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Thread: plaquenil and....what do you think?

  1. #1
    Join Date
    Jan 2007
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    Default plaquenil and....what do you think?

    i was told i have sle a month ago. I am on plaquenil right now. i hear it's gonna help me with the fatigue but i also have pleurisy, fever, terrible headaches and probabile neuropathy (still waitin' for the mri results). No kidney or joint problems so far: my rheumy told me he's gonna add something to my cure, what do you think he's gonna give me? i am pretty scared of prednis since i already have terrible stomacaches and bones frailty!

  2. #2
    Join Date
    Nov 2001
    Victorville, California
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    Hi Enrico;
    The general treatment for pleurisy usually involves anti-inflammatory drugs (NSAIDs) or pain medicines, such as aspirin, to remedy the inflammation. Sometimes an excessive amount of fluid builds up in the pleural space between the lung and the chest wall. This is called a pleural effusion and it is usually treated with corticosteroids, NSAIDs and analgesics for pain.
    The treatment for you neuropathy will depend upon the type of neuropathy. Peripheral neuropathy generally affects people with auto-immune disorders, like Lupus. Peripheral neuropathy is a term used to describe disorders of your peripheral nervous system. Your peripheral nervous system includes nerves in your face, arms, legs, torso, and some nerves in your skull. In fact, all of your nerves not located in your central nervous system which includes the brain and the spinal cord are peripheral nerves. Neuropathies may affect just one nerve (mononeuropathy) or several nerves (polyneuropathy). Your nerves provide communication between your brain and your muscles, skin, internal organs and blood vessels. When damaged, your nerves can't communicate properly, and that miscommunication causes symptoms such as pain or numbness. Treating the underlying condition may relieve some cases of peripheral neuropathy. In other cases, treatment of peripheral neuropathy may focus on managing pain. Treatment will also be aimed at controlling your immune response: OTC pain relievers, such as acetaminophen (Tylenol, others), and nonsteroidal anti-inflammatory drugs (NSAIDs), such as aspirin and ibuprofen (Advil, Motrin, others), usually help mild symptoms. For more severe symptoms, your doctor may recommend prescription NSAIDs. To reduce inflammation, doctors may aslo prescribe corticosteroids, such as prednisone, prednisolone, etc.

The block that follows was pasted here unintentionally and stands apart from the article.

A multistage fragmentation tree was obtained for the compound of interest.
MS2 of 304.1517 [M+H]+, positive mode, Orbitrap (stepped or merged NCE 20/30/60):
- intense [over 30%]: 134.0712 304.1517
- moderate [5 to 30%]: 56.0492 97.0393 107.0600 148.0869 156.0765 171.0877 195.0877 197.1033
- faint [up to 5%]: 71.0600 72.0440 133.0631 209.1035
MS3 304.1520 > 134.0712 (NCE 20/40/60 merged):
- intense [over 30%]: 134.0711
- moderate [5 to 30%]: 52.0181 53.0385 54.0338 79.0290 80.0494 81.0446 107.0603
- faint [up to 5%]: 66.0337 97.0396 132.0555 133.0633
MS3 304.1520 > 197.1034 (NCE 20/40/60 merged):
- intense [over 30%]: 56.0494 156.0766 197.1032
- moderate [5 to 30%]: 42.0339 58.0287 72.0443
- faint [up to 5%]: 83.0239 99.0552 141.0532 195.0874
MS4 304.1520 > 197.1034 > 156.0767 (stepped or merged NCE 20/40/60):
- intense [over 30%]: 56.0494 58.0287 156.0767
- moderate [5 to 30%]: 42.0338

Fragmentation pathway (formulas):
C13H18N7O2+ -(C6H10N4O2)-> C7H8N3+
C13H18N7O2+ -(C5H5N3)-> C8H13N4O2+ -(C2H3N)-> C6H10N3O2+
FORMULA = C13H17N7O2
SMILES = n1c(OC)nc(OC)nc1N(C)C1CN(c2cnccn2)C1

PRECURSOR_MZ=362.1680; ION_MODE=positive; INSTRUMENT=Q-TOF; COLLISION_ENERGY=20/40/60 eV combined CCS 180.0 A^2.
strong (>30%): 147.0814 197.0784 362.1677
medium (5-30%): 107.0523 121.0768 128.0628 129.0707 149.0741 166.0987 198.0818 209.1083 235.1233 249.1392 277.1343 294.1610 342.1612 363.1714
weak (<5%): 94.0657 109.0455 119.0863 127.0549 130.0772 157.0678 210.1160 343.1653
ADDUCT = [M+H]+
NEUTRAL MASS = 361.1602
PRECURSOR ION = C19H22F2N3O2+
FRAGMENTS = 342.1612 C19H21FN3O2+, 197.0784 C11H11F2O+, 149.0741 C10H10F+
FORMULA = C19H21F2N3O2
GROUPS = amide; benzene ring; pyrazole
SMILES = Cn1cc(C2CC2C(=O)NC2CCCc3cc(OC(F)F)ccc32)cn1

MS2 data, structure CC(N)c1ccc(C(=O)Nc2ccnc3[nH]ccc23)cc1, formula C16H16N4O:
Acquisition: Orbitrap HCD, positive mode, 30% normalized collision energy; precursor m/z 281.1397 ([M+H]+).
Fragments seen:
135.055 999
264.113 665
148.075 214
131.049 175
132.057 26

The lupus headache phenomenon is similar to migraine. They are usually treated like tension headaches or migraines, although corticosteroids are occasionally useful for those Lupus headaches that do not respond to these treatments.
    I hope that I've answered your questions. Please let me know if you need anything further!!
    Peace and Blessings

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